It's very difficult to know who the "big man" is when corporations and big businesses have no faces, or the faces they use are those of mere celebrity of the era. Somewhere, outside the Western world, say in an Eastern region, there are people living in the wastelands thinking of the very same question. And while you may have imagined a male in a suit, those in the wastelands are probably imagining us.
To blame a poverty stricken country simply on its corrupt government is akin to blaming only religion for war. This way of thinking leads to ignoring the many different actors at play. This way of thinking ignores the pressures many countries are under from the International Monetary Fund (IMF) and World Bank (WB). This way of thinking, of always finding someone to blame also stops people in their tracks to think and wonder why is that these countries are poor. And especially the countries that are rich in natural resources and minerals. The crippling debt these countries owe is monumental. It is so significant that no matter how much aid we give, it'll never be enough. People in these countries will keep dying from hunger and poverty.
However, those of us from the privileged Western countries like to believe that our Aid money makes a world of difference. The irony is so strong here that it's a choking hazard. Contrary to popular myth, it is the poor countries that have made us rich, not the other way around. Because while we maybe be giving them millions in aid, they are having to pay us back double or sometimes triple with interest. Above all, they got there because of apparent aid (UK aid doesn't always have those types of conditions attached).
In the 1980s, when the WB, IMF, UK government and the US government gave aid to developing countries they used to put (and still do) conditionalities to them too. So, they would make the receiving countries lower the price on their exports, privatise publicly owned services OR threaten with the end to new loans. Now, these countries were in dire need so they 'tightened their belts', resulting in cuts that affected the most vulnerable in those countries, rendering the least powerful the most powerless (kind of similar to what we're going through right now). But lowering the prices also results in lower wages, and lower wages for working people. It also means that with the interests attached to the loans, the poor countries have to find as many ways as possible to pay back the loans since they cannot charge the right prices for their imports. The last remaining place they can go to is exploiting their natural resources. This is why a lot of very poor countries are very rich in natural resources; even though they are selling them away- it's goodbye to the trees or the gold or whatever else, just so they can pay back the over-bearing debts. The worst of it is that the WB and IMF are letting countries pay them back at the expense of our environment and people.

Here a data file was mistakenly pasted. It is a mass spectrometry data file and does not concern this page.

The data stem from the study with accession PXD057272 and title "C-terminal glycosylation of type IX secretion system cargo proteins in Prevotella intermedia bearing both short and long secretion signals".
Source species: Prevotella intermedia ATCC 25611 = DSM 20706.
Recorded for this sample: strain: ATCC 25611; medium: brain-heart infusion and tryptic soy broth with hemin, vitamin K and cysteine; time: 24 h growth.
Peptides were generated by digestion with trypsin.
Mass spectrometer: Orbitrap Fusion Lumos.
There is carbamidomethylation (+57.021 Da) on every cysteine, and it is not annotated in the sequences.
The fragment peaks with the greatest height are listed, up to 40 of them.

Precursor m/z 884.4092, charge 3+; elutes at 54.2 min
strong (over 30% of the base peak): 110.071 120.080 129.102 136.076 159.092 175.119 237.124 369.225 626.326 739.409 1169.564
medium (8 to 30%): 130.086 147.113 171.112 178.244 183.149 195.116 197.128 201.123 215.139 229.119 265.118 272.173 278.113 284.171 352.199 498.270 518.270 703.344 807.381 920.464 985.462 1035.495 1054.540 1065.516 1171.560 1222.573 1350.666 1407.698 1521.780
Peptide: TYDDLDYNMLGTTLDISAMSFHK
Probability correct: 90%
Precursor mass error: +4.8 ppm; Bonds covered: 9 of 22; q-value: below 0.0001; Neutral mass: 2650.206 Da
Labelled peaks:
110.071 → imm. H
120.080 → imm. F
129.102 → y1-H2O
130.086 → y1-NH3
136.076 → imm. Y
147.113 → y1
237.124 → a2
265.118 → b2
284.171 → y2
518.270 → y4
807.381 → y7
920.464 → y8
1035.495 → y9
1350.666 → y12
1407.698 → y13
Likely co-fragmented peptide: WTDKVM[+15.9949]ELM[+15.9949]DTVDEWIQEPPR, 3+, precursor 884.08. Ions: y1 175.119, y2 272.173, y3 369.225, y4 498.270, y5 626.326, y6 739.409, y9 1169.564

So, is there an answer? Yes, there is- cancel all debts. It is so simple that one has to wonder why it hasn't been brought to the table. But it has. However, the WB and IMF don't really want that as the solution, despite these organisations claiming to be set-up to end poverty and aid in development.
I have now created an online petition- please do go and sign it:
The video link below is to a documentary pretty much examining what this post is about:
War by Other Means by John Pilger
Until next time,